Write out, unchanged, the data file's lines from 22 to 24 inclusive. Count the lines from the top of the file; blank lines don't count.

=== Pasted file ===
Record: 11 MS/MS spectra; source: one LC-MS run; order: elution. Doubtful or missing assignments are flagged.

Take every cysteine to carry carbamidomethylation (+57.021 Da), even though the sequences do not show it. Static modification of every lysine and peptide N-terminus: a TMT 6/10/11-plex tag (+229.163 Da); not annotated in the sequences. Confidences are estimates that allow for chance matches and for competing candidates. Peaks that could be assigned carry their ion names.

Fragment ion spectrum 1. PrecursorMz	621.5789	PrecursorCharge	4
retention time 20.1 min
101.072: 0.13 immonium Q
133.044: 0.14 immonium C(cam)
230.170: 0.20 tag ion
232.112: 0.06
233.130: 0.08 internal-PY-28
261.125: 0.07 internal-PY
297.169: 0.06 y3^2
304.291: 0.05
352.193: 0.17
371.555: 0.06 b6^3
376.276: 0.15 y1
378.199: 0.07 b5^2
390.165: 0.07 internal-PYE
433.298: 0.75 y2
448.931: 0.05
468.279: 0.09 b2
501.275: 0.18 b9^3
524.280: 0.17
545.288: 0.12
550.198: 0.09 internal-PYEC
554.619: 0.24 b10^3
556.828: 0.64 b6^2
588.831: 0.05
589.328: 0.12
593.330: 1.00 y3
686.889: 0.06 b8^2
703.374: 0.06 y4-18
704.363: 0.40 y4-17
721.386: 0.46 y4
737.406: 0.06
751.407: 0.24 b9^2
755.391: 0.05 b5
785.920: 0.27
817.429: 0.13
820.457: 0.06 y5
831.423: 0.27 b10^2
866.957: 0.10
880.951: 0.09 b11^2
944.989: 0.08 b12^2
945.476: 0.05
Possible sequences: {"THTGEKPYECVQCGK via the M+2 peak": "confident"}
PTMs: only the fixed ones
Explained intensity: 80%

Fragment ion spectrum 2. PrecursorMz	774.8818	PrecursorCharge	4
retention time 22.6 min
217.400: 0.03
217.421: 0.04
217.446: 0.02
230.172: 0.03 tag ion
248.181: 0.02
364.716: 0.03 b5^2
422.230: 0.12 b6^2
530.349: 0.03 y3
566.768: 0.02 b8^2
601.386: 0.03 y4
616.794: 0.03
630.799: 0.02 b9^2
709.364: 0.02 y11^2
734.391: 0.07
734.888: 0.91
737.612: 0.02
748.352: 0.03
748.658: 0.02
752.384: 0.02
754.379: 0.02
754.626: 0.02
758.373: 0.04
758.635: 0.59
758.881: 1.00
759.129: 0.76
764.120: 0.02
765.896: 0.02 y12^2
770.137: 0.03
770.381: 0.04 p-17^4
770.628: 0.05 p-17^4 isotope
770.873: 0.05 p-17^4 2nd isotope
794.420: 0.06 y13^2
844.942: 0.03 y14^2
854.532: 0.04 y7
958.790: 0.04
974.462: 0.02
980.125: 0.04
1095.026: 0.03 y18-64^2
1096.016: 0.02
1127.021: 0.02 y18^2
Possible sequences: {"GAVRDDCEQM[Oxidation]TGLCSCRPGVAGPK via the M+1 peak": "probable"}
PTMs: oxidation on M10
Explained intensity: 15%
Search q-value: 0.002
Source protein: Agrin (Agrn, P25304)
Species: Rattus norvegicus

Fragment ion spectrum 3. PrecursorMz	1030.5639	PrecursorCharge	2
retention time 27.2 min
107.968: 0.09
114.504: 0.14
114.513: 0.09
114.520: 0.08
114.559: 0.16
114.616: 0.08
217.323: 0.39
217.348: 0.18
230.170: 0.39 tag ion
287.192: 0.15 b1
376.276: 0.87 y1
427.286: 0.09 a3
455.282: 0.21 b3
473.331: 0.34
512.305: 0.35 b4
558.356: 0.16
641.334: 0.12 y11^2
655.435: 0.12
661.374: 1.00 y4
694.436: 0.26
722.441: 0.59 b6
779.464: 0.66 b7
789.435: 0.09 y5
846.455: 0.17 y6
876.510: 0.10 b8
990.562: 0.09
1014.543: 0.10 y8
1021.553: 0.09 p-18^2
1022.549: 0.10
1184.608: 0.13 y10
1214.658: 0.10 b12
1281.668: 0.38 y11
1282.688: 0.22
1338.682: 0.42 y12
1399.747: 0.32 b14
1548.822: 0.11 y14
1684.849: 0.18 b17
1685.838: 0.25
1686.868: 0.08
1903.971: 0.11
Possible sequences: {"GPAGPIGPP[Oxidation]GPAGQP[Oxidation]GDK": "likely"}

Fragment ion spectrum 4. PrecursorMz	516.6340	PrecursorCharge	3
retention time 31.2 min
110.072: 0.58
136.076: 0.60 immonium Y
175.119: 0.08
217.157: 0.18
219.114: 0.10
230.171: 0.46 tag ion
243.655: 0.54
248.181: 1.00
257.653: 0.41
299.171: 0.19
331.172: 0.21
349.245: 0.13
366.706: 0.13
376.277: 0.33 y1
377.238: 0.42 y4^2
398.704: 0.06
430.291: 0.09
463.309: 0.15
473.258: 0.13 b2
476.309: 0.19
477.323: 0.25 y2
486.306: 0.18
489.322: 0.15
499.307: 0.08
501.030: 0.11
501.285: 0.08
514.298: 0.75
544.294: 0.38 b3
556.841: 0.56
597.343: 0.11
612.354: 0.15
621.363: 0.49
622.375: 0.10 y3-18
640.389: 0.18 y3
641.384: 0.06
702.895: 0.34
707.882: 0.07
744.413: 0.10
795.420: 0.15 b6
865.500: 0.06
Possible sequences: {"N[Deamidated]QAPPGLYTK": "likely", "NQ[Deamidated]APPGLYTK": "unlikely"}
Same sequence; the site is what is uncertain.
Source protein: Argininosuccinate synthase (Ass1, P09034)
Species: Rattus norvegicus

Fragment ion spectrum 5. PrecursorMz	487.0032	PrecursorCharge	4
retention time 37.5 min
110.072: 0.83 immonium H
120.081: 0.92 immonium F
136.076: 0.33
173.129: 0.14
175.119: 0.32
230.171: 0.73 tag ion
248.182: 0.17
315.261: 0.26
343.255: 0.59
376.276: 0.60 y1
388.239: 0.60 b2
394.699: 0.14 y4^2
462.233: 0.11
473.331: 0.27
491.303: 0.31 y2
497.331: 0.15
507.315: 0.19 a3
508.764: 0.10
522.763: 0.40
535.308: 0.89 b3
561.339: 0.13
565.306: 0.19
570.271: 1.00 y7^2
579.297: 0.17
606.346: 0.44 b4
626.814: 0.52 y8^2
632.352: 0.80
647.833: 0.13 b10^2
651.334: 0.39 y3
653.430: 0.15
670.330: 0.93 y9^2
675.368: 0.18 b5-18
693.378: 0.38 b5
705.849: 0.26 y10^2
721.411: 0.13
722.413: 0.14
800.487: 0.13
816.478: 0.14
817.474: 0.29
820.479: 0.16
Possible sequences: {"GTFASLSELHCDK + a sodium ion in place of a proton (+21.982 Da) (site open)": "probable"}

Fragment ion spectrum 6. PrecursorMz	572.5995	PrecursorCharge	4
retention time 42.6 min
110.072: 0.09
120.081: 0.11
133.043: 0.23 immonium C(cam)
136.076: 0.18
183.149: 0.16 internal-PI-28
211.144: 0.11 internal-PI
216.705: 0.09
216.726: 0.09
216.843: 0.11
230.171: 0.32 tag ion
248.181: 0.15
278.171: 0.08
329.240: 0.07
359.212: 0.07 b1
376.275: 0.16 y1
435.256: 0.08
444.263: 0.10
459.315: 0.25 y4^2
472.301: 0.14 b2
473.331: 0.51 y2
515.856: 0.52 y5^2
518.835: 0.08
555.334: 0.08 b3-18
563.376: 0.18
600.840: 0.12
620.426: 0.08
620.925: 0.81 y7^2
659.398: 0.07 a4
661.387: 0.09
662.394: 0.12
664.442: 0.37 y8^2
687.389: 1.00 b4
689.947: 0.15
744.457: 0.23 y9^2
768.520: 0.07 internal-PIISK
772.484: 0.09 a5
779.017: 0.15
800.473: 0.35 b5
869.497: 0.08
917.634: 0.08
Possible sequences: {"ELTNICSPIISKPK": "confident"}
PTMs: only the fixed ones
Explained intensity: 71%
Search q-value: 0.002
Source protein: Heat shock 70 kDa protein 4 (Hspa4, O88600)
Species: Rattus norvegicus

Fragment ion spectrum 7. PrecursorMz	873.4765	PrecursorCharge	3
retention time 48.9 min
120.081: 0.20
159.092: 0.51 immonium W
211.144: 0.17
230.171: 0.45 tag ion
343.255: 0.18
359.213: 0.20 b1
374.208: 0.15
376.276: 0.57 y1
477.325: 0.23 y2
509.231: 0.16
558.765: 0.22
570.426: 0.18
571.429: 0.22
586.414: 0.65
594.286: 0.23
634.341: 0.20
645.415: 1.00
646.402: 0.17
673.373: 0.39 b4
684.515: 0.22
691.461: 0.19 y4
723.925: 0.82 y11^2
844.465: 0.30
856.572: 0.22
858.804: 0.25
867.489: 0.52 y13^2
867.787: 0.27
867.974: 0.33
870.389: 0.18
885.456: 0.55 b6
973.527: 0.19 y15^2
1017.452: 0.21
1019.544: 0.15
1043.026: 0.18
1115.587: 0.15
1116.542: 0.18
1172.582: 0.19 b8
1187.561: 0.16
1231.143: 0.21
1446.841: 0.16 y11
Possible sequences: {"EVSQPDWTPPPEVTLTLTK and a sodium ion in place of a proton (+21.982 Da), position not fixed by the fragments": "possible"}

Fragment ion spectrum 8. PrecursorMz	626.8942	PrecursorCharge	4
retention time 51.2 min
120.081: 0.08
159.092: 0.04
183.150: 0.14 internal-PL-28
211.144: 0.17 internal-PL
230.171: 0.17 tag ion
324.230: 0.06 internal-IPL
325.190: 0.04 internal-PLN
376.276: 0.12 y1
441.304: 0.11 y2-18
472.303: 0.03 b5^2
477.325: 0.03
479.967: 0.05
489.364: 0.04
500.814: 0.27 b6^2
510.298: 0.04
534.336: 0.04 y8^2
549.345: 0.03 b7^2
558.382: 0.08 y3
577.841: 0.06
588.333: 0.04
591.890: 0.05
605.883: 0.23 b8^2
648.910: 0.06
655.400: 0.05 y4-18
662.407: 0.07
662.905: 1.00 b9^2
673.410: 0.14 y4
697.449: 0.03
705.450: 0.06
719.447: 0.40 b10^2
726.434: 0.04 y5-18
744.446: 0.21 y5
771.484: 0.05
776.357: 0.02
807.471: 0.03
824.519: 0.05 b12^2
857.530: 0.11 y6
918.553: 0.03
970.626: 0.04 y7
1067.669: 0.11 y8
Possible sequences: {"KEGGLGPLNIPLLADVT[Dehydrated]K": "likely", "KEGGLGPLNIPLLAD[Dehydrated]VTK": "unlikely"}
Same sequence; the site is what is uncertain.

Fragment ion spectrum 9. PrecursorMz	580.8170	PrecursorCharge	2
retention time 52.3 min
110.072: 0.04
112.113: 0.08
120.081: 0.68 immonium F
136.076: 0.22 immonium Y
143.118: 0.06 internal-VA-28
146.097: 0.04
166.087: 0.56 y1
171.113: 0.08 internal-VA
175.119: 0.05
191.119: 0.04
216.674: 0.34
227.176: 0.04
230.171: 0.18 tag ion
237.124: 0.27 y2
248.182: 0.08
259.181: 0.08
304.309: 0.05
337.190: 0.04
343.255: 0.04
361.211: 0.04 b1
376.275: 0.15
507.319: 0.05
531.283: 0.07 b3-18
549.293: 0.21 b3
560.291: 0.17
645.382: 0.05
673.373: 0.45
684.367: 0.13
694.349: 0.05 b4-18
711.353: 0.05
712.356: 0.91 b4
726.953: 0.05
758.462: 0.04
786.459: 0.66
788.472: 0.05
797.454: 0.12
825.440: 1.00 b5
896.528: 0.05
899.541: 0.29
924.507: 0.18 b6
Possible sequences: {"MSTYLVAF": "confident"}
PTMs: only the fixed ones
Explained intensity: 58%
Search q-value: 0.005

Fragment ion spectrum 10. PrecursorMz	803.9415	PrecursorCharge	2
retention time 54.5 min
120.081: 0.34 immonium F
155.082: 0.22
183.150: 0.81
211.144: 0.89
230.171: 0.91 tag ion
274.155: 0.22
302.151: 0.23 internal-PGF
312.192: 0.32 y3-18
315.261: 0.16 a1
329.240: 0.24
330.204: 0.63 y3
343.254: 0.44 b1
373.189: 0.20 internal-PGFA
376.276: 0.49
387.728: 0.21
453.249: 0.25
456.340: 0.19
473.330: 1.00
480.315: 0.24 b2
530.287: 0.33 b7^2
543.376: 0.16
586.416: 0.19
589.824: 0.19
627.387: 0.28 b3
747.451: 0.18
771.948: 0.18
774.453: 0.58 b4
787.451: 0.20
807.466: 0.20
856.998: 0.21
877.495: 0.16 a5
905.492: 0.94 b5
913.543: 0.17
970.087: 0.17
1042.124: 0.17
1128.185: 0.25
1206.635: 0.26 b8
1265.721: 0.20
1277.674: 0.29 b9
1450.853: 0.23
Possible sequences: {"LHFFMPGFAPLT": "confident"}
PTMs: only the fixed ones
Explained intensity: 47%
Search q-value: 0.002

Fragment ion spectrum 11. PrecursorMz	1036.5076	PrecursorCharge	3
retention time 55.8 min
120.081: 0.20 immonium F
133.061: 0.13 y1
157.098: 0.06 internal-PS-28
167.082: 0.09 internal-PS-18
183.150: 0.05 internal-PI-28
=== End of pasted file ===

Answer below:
524.280: 0.17
545.288: 0.12
550.198: 0.09 internal-PYEC